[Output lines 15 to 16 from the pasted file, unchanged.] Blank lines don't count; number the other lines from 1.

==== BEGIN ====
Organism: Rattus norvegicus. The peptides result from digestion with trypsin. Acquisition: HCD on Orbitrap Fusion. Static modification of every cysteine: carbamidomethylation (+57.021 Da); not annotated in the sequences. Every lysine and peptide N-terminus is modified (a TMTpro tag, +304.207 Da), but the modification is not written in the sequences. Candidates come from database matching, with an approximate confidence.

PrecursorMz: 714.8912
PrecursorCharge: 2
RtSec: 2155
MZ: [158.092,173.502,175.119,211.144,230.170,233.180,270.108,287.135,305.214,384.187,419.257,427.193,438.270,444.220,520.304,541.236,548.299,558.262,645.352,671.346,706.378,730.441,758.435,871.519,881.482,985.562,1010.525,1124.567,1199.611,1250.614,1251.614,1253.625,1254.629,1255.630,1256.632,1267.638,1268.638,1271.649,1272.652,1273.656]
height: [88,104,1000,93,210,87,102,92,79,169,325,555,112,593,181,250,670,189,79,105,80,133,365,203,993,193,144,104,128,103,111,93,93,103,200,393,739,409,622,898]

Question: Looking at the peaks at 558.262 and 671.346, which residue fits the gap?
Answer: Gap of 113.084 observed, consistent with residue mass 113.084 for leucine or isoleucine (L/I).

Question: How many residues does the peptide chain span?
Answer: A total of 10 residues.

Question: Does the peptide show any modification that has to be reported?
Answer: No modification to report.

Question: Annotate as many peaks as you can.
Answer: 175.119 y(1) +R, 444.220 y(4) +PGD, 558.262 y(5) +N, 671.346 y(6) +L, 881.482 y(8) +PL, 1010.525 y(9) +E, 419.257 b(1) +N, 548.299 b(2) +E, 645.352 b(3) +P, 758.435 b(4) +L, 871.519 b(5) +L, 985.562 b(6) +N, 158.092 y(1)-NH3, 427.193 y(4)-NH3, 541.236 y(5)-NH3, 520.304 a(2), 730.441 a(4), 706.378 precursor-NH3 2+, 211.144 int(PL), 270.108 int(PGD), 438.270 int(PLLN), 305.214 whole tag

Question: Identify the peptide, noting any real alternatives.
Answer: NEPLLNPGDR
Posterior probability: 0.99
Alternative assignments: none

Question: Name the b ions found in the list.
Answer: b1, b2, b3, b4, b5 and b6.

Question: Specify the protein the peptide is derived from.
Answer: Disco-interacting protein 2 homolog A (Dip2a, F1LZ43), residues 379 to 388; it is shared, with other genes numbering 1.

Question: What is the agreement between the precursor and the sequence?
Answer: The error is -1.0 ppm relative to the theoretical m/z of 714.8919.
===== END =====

Question: Identify the peptide, noting any real alternatives.
Answer: NEPLLNPGDR